How Your LLC Will Be Taxed
In this guide, you'll learn about the main Nebraska business taxes you'll be responsible for, including sales, self-employment, payroll and federal taxes. Profits from an LLC aren’t taxed at the business level the way they are in C Corporations. Instead, they're as follows:
State Taxes for LLCs
There are two state taxes you must pay to the Nebraska Department of Revenue: income and sales. Depending on how your LLC is taxed, you may also need to pay corporate income tax.
Nebraska Income Tax
As an owner of a business, you’re required to pay Nebraska income tax on any money you pay yourself. These earnings flow through to your personal tax return. You’ll be taxed at the standard rates for Nebraska, and you’ll get to apply regular allowances and deductions.
Any employees you hire will also need to pay Nebraska state income tax.
Nebraska income tax rates range between 2.46 and 6.84 percent, depending on how much you earn.
Nebraska Sales Tax
If you sell physical products (such as electronics, books, cars, furniture, appliances, raw materials, etc.) or certain services, you may need to collect Nebraska sales tax at the point of purchase. You'll remit the taxes you collect to the Nebraska Department of Revenue.
Most states don’t levy sales tax on goods that are considered necessities, such as food, medications, clothing or gas.
The Nebraska sales tax rate is 5.5 percent statewide. Local taxing jurisdictions, such as cities and counties, may impose additional sales tax.
Use our sales tax calculator to get an idea of what you'll need to pay, but always check with your accountant and the NE Comptroller to find out whether your business is required to collect sales tax and ensure you remain in compliance.
Nebraska Franchise Tax
Some states — including Nebraska — levy a tax on certain businesses for the right to exist as a legal entity and do business in the state. This is usually called a franchise tax, transaction tax or privilege tax. In Nebraska, it's called a corporate income tax.
LLCs are exempt from paying this tax, unless they file their taxes as corporations.
Talk to your accountant or tax professional to find out whether you're required to pay this tax.
Federal Taxes for LLCs
As the owner of an LLC, you must pay self-employment tax and federal income tax, both of which are levied as “pass-through taxation."
Federal taxes can be complicated, so speak to your accountant or professional tax preparer to ensure that your Nebraska LLC is paying the correct amount.
Federal Self-Employment Tax
All members or managers who take profits out of the LLC must pay self-employment tax. This tax is administered by the Federal Insurance Contributions Act (FICA) and covers Social Security, Medicare and other benefits. The current self-employment tax rate is 15.3 percent.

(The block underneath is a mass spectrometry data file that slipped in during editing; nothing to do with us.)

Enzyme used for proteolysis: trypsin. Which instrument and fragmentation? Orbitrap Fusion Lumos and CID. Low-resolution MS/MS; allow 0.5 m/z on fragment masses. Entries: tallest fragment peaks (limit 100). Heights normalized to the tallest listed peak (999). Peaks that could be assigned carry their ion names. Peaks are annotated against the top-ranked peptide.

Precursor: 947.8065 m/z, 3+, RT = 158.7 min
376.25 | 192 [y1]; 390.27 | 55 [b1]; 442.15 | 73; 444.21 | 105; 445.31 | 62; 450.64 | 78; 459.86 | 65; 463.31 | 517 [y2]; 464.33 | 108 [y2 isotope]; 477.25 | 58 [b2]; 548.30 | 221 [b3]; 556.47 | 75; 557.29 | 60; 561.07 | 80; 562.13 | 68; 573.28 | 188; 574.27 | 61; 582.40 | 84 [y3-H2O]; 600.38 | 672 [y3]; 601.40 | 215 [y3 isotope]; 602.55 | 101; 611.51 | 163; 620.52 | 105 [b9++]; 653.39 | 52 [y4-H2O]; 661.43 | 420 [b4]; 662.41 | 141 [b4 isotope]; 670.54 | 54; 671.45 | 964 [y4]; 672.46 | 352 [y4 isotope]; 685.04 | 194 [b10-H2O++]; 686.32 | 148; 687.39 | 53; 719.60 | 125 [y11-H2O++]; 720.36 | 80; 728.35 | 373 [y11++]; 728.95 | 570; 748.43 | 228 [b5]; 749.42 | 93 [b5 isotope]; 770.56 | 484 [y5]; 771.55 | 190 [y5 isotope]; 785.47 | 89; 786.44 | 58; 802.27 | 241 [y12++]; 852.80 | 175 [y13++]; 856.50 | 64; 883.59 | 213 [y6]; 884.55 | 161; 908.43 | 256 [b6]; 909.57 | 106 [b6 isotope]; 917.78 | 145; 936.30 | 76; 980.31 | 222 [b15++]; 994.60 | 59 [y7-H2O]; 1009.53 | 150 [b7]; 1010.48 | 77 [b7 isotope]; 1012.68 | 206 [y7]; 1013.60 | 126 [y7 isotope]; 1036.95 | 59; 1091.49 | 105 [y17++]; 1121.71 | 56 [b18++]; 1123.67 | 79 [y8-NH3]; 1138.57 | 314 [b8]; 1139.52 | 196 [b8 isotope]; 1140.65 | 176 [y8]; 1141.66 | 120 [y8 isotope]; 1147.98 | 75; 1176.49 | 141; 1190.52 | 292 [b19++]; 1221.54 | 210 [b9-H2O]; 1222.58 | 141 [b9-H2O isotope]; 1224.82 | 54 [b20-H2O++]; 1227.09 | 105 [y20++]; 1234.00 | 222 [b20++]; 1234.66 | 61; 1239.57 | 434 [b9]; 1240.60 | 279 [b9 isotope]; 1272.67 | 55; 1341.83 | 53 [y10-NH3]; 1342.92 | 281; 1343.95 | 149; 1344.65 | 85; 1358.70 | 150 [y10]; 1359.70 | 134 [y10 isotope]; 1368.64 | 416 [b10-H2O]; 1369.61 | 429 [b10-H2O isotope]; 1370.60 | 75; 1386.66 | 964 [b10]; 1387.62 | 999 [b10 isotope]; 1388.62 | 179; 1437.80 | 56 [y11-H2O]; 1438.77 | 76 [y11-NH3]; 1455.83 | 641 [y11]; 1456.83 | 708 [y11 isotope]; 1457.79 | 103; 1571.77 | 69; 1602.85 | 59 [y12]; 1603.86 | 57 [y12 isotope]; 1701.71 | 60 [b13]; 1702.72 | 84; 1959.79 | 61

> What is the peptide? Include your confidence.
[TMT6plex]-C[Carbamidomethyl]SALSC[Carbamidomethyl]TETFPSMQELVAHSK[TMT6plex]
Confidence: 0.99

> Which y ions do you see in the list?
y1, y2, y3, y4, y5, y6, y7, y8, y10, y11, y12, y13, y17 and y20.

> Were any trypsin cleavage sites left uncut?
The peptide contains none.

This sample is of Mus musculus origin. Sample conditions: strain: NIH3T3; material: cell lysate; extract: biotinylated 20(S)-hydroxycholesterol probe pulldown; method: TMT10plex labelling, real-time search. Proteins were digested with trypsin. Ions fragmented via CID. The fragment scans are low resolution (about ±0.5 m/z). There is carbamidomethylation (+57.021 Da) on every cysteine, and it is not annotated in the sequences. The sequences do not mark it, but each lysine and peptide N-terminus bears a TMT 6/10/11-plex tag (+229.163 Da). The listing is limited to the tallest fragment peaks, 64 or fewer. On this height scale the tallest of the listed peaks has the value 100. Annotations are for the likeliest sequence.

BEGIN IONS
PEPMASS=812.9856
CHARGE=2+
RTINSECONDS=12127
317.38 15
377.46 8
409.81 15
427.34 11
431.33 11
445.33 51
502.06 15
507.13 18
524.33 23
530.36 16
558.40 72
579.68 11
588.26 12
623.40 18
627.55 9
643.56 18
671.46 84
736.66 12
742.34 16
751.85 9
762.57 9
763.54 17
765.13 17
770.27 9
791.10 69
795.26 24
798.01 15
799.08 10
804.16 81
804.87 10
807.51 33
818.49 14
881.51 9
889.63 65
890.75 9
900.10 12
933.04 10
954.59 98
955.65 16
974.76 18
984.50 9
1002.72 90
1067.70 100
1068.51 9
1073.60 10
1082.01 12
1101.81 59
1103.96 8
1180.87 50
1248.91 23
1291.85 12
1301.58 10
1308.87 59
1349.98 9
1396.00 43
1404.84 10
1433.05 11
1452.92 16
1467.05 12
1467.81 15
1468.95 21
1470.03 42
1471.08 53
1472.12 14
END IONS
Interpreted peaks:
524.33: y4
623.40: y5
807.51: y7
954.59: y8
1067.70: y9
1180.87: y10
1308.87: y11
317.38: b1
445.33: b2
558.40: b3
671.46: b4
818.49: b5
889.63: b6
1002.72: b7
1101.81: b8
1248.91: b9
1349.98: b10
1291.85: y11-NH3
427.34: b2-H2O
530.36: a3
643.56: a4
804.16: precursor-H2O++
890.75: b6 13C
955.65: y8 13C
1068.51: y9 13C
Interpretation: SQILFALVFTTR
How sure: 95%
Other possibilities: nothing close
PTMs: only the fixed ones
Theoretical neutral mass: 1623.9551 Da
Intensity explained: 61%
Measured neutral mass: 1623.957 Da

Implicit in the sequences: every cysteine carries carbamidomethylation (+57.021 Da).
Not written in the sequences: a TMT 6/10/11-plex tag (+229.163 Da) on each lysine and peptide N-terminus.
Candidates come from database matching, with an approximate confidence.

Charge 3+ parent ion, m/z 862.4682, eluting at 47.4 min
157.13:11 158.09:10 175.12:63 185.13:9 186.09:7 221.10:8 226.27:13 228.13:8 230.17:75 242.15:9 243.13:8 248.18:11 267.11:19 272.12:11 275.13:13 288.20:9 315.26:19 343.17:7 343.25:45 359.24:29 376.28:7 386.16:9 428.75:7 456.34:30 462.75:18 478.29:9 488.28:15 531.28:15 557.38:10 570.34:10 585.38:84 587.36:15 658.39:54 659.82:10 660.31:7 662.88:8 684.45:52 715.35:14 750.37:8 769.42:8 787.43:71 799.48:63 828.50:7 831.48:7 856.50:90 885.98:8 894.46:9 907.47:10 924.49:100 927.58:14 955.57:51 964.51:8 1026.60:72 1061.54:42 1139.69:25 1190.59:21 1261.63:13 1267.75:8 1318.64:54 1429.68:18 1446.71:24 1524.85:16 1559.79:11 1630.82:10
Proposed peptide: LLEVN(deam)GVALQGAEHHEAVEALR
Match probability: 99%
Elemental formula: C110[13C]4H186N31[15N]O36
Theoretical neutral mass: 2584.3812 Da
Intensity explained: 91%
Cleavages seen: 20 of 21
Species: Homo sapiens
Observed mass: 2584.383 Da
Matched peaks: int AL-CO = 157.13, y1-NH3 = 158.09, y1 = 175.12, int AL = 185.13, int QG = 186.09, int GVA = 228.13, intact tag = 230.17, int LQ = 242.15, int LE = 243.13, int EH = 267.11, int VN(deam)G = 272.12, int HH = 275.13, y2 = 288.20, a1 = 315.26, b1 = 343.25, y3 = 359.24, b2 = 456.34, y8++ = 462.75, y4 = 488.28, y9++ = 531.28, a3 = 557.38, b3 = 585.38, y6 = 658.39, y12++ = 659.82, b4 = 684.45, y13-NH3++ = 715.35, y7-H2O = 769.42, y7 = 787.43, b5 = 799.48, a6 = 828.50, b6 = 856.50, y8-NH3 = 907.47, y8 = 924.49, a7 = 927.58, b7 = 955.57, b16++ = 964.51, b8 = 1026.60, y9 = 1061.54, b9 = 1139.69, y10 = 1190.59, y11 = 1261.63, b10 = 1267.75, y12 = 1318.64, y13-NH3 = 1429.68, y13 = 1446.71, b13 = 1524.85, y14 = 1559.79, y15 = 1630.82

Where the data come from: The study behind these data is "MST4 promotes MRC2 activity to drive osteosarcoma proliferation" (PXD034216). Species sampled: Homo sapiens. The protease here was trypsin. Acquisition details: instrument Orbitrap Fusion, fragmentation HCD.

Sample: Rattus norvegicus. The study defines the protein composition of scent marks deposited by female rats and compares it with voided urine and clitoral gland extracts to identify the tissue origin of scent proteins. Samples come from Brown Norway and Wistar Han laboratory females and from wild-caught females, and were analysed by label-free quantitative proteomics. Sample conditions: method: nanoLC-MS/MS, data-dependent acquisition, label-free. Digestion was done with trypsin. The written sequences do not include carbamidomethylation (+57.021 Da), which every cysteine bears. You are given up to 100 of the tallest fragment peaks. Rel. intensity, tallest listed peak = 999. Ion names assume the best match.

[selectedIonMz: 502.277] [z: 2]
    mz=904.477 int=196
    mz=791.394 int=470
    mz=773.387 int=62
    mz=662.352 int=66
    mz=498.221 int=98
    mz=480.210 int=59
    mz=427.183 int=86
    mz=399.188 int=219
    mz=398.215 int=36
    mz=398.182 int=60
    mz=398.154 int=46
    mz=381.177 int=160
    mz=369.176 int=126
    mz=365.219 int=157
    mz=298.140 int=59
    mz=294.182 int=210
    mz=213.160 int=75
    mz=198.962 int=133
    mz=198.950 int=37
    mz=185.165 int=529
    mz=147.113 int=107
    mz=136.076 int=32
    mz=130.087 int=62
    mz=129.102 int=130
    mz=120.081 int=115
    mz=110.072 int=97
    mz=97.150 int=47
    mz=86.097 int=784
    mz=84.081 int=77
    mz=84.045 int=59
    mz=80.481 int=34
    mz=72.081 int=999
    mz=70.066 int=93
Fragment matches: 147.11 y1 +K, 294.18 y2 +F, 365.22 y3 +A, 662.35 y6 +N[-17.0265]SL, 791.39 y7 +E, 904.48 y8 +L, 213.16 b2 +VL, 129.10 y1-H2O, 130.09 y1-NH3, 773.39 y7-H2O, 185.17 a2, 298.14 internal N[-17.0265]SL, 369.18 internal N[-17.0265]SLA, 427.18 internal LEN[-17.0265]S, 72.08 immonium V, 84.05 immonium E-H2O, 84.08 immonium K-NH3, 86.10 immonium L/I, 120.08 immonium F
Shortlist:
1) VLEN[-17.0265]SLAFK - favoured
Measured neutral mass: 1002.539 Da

You’ll be able to deduct some of your business expenses from your income when calculating how much self-employment tax you owe.
Pay Less Self-Employment Tax by Treating Your LLC As an S Corporation
The Internal Revenue Service allows an LLC to be treated as an S Corporation for tax purposes, provided your business meets certain requirements. This can help you reduce the amount of self-employment tax you pay by allowing you to declare some of your income as salary and other income as distributions or withdrawals.
You do this by filing Form 2553, also known as an S Corp Election form, with the IRS. Incfile can also file the form for you. Use our S Corp Tax Calculator to get an idea of how much money you could save with this election.
Consult with your accountant or tax advisor for more information on reducing your LLC self-employment tax through an S Corporation tax election.
Federal Income Tax
You must also pay regular federal income tax on any earnings you take out of your LLC. The amount of income tax you pay depends on your earnings, current income tax bracket, deductions and filing status.
You only pay federal income tax on profits you take out of the business, less certain deductions and allowances. This includes your tax-free amount, plus business expenses and other deductions for areas such as healthcare and some retirement plans.
Speak to your accountant for more information.
Employee and Employer Taxes
If you pay employees, there are some slightly different tax implications. Speak to your accountant to get clear guidance for your unique situation.
Employees May Need to File Tax Returns
Regardless of whether you withhold federal and state income tax, your employees may need to file their own tax returns.
Employee Insurance and Other Requirements
You may also need to pay insurance for any employees, such as employee compensation insurance or unemployment tax.
Other Taxes and Duties
Depending on your industry, you may be liable for certain other taxes and duties. For example, if you sell gasoline, you may need to pay a tax on any fuel you sell. Likewise, if you import or export goods, you may need to pay certain duties.
Speak to your accountant about any other taxes or duties you may need to withhold or pay.
Most LLCs must pay estimated taxes throughout the year, depending on the amount of revenue you expect to generate. The most common types of estimated tax are: